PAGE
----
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no gold (things will have to wait)

There is an old Russian expression for the inevitable moment when your neighbors begin renovating. "Searching for gold in the walls." They say, to describe the epic sounds of drills in ancient concrete. You might appreciate this odd humor, this dark joke, this survival tactic. I am not so graceful a man to wrap my thoughts around it. Those drills and grinders, they shake the very walls of our apartment. Early on Sunday mornings and often long into the evenings they go.

This has been going on for the last four months, maybe more. I stopped counting.

I cannot imagine there are any walls left, that there is an entire open floor below us, the wind whipping through the naked beams and nothing else. That is the only explanation. Or that they break down walls, build new ones, find a flaw, some grand mistake and then break all of the walls down again. Not swiftly with sledgehammers, but with one crappy old drill with a dull bit, mashing away, so that children hundreds of miles away…

trespasses


One of the two elevators is broken again. The floor peeks out, half-way up the doors that are cracked apart.  A light dangles from a hook. A man's dirty hands are scratching around. There is a screwdriver on the floor next to me. I see it, passing it to him without even seeing his face. He mumbles a thank you. The doors to the other elevator bang open, and I step inside.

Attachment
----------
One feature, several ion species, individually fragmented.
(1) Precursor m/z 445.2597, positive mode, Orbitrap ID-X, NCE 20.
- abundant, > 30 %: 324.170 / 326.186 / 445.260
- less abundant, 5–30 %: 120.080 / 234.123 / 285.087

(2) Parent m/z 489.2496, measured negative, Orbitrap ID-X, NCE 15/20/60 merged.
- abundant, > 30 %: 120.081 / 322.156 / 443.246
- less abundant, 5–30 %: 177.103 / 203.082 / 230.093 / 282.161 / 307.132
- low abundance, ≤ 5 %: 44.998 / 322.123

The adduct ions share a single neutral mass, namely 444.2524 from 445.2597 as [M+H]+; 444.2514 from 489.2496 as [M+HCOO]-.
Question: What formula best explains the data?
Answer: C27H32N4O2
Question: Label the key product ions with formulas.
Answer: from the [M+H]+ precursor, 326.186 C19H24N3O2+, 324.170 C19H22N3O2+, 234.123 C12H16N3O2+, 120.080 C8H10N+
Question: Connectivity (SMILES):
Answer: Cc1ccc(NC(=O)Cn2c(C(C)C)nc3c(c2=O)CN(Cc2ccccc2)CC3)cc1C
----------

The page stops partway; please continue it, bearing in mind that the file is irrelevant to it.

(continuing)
Upstairs, I think of this scene. The doors apart, the slice of light that plays around. I think to load my camera with a fresh roll of film and go back downstairs. The film is cold, tucked into a bag in the corner of the fridge. It needs to come to room temperature before I put it into the camera or moisture might condense on it.

The roll stands on the edge of the kitchen table. I clean the camera, blow air inside it and behind the lens. I turn it over in my hands, and then the canister is warm enough and I load it. At the same time, I understand I cannot take this picture. If the man sees me, he might be furious. Documenting anyone working here, it is something a spy does, or better said - an informant. The shot is not worth it. The risk is too great. The country seems to be built on trespasses. So much is forbidden. Even the gravestones in cemeteries have little fences around them.

Then, I decide to take the elevator to the second floor, not the first and maybe I can take the picture from there and never be noticed. I pull on a black trench coat. The camera hides under my armpit.

Downstairs, I peer into the darkness of the first floor. The doors are closed. He is already gone.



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